Meanwhile, Indigenous scholars frequently foreground their personal subject and geographic positions in their scholarly offerings. The Kahnawake Mohawk scholar Taiaiake Alfred identifies his book, Wasáse: Indigenous Pathways of Action and Freedom (2005), as “a journey on the path made for us by those who have found a way to live as Onkwehonwe, original people. The thoughts and vision I am offering through these words are rooted in the cultural heritage of Anówarakowa” (19). In The Common Pot: The Recovery of Native Space in the Northeast (2008), the Abenaki literary historian Lisa Brooks writes, “I spend a lot of time tracking the forested marshes and uplands where I live, in the country of my Abenaki ancestors, and my writing reflects this familiarity” (xxiv). And in the first pages of We Were Not the Savages: Collision between European and Native American Civilizations (2006), the Mi’gmaw historian Daniel N. Paul dedicates his writing to “the memory of my ancestors, who managed to ensure the survival of the Mi’kmaq people by their awe-inspiring tenacity and valour in the face of virtually insurmountable odds” (vii). These writings are diplomatic. These voices reach across existing cultural divides with a potential of transformation.

David Perley, a Wolastoq elder and the current director of the Mi’kmaq-Wolastoquey Centre at the University of New Brunswick, weighed in on this practice of self-identification in a 2016 interview with The Brunswickan, UNB’s student newspaper, explaining that “‘Traditionally, when we introduce ourselves, we would first identify our region, then identify our connection to our territory. When you see land in that way, you need to preserve it in a respectable way’” (qtd. in Kim). According to Perley, Indigenous self-identification asserts a perspective of land as a central part of human identity and as a fully animate being/ecosystem that must be respectfully considered and engaged.

In part, then, Indigenous scholars include information about themselves, their families, and/or their territories in their writings as a way of informing their audience of where their knowledge comes from; it comes from the specific, animate place-worlds that are still speaking and functioning from beneath the inscriptions of Western dominance on Turtle Island. Indigenous knowledge comes from the ground. In 1749, a Mi’gmaw letter to Governor Edward Cornwalis put it this way:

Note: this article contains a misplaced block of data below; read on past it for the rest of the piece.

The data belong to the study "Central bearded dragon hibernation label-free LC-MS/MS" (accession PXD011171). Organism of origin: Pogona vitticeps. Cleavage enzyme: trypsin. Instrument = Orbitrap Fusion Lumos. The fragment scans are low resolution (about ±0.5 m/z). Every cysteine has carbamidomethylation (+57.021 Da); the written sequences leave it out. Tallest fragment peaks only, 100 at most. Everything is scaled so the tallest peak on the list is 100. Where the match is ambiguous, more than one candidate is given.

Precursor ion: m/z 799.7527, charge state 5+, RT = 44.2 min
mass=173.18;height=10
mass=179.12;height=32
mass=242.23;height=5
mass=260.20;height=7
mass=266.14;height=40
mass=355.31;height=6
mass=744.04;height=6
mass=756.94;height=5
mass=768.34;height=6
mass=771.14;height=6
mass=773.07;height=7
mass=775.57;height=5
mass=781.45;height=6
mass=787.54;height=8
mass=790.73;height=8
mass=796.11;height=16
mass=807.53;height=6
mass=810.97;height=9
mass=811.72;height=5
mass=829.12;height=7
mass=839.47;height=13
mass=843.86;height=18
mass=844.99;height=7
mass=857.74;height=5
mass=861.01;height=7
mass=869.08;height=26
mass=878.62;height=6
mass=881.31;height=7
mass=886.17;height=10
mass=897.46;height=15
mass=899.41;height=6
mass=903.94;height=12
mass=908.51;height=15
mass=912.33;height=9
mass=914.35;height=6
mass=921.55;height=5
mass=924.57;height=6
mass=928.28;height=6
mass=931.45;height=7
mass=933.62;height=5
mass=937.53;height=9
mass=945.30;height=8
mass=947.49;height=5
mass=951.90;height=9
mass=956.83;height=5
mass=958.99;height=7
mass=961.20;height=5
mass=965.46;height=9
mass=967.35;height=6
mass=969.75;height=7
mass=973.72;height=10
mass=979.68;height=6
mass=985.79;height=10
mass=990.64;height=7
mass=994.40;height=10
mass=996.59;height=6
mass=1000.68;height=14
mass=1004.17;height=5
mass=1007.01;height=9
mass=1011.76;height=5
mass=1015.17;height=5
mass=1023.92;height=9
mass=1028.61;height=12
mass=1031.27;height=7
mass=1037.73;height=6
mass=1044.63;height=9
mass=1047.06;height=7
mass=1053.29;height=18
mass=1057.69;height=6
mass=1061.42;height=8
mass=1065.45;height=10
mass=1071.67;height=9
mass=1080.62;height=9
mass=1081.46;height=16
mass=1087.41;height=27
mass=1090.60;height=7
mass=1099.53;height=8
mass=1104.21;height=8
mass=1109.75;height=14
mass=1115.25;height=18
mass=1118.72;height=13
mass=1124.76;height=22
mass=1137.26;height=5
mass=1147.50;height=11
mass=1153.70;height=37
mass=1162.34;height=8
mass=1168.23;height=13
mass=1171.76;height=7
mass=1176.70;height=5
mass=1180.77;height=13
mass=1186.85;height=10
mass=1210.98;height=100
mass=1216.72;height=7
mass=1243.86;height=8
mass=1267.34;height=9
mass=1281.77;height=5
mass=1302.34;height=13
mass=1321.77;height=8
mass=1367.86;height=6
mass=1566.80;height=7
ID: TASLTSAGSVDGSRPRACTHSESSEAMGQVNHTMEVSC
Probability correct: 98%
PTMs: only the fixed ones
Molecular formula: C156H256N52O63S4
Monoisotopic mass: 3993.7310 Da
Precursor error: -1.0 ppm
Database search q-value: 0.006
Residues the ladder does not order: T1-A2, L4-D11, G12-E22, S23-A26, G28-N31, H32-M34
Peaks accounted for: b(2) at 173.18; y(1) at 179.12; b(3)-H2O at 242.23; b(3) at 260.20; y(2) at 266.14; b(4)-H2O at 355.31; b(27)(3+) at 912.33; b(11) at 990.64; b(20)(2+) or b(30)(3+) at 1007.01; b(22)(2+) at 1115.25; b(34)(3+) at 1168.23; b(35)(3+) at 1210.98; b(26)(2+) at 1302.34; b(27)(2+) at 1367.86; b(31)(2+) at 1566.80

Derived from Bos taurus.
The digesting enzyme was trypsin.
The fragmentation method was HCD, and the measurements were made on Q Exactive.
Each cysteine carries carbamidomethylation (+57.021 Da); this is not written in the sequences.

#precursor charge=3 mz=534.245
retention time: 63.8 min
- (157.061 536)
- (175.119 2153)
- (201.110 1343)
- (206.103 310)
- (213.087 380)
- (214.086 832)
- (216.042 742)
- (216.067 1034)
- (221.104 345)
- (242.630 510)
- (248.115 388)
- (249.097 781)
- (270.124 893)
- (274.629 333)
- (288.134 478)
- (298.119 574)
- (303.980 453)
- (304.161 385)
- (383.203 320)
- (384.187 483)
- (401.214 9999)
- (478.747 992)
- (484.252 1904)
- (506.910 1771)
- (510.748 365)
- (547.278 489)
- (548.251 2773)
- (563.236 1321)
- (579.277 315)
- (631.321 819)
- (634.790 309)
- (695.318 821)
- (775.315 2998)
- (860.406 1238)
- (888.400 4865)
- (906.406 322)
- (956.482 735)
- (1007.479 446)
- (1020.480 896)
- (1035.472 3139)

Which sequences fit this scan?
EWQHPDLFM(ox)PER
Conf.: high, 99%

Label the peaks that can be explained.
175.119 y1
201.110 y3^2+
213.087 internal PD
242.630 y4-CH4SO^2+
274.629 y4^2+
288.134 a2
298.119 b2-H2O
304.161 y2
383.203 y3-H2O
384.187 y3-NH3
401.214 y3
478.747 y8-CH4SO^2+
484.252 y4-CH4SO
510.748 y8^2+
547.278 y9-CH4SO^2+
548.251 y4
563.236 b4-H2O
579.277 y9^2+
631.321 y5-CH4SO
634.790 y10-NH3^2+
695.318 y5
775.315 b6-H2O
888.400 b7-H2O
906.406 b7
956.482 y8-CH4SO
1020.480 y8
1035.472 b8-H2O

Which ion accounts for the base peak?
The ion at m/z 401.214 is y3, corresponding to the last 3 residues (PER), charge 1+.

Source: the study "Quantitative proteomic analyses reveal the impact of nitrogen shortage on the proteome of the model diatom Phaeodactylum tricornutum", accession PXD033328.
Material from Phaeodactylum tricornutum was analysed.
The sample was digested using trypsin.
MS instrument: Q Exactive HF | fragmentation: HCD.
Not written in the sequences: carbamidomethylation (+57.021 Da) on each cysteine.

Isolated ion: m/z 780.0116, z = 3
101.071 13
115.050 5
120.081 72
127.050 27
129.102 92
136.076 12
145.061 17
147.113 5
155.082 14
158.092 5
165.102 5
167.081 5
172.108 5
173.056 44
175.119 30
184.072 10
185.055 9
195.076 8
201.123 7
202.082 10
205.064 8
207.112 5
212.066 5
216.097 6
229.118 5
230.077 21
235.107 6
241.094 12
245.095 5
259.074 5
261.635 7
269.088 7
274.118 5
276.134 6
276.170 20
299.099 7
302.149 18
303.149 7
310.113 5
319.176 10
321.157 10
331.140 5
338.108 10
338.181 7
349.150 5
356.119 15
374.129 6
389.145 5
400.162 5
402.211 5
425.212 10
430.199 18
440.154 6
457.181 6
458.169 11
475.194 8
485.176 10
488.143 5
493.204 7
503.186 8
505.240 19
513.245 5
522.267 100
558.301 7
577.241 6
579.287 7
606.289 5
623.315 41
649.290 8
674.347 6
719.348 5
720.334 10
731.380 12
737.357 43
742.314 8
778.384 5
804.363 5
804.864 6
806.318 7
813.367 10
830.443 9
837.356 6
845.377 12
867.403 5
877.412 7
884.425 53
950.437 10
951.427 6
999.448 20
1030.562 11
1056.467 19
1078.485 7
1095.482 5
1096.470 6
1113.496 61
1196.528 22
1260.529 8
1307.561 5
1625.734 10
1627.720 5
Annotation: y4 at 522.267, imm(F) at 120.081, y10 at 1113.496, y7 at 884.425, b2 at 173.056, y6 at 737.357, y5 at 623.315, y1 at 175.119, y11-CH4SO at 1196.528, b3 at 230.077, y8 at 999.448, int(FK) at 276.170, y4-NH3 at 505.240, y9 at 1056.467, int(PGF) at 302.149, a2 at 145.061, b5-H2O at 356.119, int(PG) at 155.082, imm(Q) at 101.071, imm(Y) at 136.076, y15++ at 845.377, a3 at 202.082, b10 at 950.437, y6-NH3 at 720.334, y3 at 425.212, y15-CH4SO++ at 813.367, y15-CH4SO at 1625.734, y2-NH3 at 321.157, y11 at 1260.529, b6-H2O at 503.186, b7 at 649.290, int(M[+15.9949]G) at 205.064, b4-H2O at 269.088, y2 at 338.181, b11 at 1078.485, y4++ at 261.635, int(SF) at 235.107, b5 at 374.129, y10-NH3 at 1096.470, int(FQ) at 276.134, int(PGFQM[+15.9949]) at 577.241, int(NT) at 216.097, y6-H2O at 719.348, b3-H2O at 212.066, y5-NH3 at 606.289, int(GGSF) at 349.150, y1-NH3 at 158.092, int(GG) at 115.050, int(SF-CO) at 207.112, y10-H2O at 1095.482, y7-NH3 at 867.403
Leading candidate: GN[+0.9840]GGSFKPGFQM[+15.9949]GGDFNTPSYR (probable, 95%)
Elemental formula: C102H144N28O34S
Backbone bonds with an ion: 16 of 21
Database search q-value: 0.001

The place where you are, where you lodge, where you are building a fort, where you seem presently to want to entrench yourself, the place which you want by any means to control, that place belongs to me. I came out of this ground, just like the grass, me the native, I was born here, generation after generation from father to son, so this land is my land. I swear, it is the Creator who gave me this land to be my country in perpetuity. (“Mi’kmaq Declaration” 8)

This passage reflects an intersection of Settler and Indigenous cultural geographies in the northeast – along with the insidious spread of a transatlantic knowledge system that has always actively and aggressively defied the specificities of place that Indigenous peoples have been working, ever since my ancestors entrenched themselves in this territory, to protect against us.

Settler Canadian knowledge does not come from the ground. It was built over the ground using imported cultural materials, entrenched here like a fort as a means of controlling a larger and larger percentage of space and resources. In Settler: Identity and Colonialism in 21st Century Canada (2015), Emma Battell Lowman and Adam J. Barker wrote with insight and urgency about the tensions that exist today between “who we are” as Settler Canadians and “who we claim to be” (1). This distinction is crucial in the context of current discussions around so-called “nation-to-nation” relationships between Indigenous peoples and the Canadian state, for how can we even begin to negotiate in good faith with Indigenous nations when we have yet to sort out the differences between who we are and who we claim to be? What does it mean that, instead of viewing ourselves as transnational or transatlantic Settler subjects, we continue to position ourselves authoritatively within the contexts of the broad nationalities and regionalities that we have fashioned and refashioned for ourselves across time as a means of shoring up our forts?

If, as most scholarship concedes, terms like “Canadian,” “Maritimer,” and “Torontonian” are undefinable, so vague as to be all but meaningless, then why are we still using them to explain or identify ourselves? What is the essential “connection to territory” that I am claiming for myself when I refer to myself within the context of a subject position that was built like a fort over the ground?